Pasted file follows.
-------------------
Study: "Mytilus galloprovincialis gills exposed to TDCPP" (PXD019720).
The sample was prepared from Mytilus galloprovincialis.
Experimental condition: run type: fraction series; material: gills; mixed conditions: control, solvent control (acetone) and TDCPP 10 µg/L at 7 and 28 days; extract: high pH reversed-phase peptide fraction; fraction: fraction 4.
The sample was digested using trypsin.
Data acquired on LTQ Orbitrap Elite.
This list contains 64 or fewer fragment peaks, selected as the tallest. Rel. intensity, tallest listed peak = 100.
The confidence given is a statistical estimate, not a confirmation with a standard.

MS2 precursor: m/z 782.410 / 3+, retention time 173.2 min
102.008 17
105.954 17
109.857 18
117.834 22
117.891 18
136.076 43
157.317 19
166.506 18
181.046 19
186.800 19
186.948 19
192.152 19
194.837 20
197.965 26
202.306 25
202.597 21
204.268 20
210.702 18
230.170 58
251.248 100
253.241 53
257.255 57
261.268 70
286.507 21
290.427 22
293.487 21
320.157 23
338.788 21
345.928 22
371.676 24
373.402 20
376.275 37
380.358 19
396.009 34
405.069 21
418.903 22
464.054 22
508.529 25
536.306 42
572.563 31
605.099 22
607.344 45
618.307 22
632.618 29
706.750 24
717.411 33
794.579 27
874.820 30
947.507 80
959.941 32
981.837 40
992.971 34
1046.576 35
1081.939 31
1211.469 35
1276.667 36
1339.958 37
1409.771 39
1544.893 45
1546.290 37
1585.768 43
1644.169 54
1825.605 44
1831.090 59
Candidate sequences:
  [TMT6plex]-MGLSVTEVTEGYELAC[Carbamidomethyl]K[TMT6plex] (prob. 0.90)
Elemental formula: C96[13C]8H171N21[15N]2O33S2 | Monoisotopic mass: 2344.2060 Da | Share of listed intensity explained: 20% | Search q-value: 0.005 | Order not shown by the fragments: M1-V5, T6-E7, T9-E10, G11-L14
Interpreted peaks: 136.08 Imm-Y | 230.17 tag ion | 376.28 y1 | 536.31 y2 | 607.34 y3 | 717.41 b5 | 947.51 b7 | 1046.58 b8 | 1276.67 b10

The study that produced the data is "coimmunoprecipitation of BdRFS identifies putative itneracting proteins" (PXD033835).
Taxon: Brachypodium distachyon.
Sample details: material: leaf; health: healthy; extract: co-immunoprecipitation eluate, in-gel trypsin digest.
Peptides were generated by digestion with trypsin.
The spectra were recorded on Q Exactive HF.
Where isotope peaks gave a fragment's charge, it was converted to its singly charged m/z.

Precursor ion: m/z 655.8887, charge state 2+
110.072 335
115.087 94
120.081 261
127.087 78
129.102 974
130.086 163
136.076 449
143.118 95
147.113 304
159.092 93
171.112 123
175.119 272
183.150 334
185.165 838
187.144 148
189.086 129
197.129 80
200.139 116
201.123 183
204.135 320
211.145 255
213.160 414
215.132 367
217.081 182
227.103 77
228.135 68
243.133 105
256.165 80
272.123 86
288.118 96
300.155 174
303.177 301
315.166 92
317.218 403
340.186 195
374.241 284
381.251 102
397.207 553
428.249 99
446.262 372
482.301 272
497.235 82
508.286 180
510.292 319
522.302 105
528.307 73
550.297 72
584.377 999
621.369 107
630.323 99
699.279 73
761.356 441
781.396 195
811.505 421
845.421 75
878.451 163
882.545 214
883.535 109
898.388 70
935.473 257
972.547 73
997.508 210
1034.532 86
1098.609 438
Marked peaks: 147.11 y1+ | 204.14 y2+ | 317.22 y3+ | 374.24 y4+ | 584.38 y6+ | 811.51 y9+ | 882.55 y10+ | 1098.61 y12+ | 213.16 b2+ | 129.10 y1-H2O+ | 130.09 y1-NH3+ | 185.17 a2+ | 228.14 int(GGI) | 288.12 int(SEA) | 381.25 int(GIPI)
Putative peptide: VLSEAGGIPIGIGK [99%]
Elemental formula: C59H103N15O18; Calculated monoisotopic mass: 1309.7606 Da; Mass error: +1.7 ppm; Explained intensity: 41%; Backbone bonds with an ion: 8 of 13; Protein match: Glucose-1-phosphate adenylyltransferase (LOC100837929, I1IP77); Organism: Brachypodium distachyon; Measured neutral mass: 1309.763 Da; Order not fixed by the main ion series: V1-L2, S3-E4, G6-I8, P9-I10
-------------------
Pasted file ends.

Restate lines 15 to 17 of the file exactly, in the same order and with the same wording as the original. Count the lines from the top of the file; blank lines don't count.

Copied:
157.317 19
166.506 18
181.046 19